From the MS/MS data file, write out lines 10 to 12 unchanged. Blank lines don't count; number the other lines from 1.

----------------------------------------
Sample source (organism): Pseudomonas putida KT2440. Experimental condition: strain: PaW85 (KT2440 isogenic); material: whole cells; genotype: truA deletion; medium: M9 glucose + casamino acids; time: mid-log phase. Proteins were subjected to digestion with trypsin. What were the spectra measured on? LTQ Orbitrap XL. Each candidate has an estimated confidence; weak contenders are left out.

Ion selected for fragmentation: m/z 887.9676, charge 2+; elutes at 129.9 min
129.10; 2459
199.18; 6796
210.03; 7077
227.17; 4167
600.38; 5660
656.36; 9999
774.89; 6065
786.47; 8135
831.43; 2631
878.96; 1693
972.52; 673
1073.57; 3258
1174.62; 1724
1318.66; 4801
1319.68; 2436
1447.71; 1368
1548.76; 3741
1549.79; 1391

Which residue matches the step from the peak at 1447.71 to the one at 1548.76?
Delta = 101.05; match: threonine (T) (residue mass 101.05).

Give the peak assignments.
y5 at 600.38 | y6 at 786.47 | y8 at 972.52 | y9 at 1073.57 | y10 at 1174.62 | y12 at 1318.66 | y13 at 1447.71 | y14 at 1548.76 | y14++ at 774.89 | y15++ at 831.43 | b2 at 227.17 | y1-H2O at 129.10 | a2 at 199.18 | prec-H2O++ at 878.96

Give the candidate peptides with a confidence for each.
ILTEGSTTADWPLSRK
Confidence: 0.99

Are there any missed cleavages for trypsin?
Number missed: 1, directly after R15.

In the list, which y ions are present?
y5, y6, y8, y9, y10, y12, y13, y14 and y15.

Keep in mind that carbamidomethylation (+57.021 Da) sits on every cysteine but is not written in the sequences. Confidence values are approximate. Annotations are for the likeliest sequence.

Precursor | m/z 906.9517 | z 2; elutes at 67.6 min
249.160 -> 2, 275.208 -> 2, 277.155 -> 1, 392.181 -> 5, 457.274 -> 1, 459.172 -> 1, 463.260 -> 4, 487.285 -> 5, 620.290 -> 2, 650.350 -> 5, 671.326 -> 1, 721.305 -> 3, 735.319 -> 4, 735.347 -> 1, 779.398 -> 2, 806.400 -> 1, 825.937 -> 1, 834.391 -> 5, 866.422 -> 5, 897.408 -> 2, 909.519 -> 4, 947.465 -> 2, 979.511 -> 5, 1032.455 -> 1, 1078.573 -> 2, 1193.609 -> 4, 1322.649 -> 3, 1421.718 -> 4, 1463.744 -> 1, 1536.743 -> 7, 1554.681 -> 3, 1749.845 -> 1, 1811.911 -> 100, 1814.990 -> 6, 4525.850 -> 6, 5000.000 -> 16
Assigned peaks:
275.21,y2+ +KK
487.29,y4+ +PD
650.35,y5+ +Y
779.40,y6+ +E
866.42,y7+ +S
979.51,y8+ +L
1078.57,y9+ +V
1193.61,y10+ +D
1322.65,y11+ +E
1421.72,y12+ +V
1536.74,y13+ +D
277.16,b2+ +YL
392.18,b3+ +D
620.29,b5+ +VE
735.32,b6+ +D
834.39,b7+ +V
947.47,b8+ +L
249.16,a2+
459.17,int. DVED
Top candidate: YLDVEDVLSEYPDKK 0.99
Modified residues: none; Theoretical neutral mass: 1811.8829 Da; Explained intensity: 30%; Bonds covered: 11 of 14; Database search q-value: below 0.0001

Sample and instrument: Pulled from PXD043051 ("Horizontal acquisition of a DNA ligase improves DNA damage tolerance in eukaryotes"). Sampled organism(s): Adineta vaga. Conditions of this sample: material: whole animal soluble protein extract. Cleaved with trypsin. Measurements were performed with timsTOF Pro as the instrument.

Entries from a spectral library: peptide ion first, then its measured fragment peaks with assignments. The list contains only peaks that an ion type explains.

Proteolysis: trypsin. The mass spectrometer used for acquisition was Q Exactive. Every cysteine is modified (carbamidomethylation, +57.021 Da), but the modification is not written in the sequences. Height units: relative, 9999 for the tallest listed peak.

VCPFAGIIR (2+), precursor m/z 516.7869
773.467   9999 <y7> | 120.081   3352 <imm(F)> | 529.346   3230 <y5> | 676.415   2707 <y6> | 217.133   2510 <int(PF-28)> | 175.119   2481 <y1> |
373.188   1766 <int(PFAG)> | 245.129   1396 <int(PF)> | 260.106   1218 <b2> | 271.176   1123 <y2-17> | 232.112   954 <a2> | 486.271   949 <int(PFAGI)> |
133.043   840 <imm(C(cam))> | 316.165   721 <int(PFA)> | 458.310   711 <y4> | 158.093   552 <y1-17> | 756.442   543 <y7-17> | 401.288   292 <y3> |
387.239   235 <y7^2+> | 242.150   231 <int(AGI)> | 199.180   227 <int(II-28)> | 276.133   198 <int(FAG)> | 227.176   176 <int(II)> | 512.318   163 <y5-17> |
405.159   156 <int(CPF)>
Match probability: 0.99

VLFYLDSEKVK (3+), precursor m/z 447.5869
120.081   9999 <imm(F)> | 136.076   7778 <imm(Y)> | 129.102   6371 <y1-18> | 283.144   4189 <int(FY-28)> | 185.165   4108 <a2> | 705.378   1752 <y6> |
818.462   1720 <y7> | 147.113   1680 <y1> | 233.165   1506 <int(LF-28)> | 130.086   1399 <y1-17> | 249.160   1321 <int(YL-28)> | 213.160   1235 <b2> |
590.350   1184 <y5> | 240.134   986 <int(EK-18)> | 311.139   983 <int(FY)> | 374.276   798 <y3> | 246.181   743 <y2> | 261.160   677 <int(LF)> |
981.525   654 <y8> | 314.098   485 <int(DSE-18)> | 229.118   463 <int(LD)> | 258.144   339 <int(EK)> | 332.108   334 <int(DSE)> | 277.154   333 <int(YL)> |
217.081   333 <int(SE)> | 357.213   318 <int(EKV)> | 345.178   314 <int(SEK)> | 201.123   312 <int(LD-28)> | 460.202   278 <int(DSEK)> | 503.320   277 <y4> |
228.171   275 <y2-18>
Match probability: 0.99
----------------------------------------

786.47; 8135
831.43; 2631
878.96; 1693